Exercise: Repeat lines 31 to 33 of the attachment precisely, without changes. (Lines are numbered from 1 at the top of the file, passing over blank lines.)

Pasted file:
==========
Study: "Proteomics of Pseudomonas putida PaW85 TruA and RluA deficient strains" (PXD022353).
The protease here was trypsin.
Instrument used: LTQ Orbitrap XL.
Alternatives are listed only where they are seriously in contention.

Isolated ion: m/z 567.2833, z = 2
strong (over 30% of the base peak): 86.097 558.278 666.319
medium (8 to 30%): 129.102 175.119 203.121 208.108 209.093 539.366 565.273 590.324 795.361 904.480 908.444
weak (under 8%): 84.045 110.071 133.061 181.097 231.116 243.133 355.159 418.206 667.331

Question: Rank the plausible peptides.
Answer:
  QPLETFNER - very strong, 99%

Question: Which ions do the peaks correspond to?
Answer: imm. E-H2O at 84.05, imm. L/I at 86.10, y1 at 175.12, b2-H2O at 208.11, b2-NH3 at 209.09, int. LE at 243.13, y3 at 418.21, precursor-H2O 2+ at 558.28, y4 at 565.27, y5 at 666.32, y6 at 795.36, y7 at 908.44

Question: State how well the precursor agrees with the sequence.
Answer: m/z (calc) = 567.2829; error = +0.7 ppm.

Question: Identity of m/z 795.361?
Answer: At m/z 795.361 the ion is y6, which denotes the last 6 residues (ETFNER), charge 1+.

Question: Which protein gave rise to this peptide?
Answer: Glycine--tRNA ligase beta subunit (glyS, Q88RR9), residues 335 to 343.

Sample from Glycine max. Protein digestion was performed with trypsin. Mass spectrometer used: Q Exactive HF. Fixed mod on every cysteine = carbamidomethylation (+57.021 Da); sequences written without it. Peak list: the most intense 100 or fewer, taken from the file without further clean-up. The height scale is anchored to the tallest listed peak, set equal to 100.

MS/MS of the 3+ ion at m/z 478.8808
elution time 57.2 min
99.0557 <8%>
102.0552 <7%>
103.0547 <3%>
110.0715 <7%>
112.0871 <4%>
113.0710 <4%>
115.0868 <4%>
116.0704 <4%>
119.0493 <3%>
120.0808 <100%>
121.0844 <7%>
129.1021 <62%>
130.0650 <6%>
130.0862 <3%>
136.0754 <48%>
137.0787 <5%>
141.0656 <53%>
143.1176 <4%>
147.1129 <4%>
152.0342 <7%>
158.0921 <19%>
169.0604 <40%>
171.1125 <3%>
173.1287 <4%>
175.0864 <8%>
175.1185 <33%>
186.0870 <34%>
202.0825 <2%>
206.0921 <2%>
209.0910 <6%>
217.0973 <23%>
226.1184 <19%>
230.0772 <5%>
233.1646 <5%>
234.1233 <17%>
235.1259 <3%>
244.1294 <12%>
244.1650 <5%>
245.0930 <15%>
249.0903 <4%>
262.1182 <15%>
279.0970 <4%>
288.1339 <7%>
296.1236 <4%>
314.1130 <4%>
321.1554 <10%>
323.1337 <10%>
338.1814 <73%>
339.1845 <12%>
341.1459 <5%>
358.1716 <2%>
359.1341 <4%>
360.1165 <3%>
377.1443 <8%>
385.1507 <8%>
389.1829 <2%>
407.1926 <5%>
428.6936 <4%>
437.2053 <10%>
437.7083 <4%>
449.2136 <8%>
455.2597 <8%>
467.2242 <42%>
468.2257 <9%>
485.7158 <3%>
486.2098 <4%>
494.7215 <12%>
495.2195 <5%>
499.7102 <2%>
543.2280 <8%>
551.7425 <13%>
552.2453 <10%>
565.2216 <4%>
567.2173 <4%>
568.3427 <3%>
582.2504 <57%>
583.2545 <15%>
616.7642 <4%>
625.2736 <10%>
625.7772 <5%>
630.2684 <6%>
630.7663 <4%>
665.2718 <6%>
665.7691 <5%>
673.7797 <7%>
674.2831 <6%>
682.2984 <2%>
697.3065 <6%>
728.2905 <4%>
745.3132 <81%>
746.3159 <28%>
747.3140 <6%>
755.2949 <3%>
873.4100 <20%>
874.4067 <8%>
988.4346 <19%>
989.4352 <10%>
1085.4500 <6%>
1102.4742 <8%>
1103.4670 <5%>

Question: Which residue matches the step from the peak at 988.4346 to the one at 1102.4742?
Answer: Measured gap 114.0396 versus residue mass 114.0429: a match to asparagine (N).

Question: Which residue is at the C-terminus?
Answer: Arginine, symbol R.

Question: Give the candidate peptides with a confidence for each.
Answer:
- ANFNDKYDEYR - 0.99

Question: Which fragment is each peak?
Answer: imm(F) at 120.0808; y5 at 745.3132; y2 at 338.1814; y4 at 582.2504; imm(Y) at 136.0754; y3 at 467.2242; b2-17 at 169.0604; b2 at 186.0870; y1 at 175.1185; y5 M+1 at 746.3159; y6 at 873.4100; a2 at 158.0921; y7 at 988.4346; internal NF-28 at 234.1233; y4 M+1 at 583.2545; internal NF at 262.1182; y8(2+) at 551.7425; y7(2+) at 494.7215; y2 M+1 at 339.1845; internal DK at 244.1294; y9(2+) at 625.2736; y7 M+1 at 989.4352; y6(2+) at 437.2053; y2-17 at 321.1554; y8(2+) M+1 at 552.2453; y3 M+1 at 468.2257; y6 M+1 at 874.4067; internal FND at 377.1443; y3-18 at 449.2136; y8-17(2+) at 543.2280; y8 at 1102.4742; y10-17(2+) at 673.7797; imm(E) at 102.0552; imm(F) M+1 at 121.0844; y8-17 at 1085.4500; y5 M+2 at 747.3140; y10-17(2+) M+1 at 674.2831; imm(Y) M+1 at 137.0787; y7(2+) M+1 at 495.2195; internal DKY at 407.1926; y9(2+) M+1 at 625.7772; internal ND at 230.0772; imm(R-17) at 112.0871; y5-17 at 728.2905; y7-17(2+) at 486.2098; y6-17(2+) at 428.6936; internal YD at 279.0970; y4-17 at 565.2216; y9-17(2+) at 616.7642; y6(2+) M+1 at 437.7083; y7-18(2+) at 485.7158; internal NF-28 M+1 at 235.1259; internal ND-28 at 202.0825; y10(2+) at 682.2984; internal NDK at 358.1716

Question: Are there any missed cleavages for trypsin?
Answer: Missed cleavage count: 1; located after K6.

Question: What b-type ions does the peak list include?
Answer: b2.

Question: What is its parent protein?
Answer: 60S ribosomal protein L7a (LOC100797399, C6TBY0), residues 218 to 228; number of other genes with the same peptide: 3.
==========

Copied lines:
119.0493 <3%>
120.0808 <100%>
121.0844 <7%>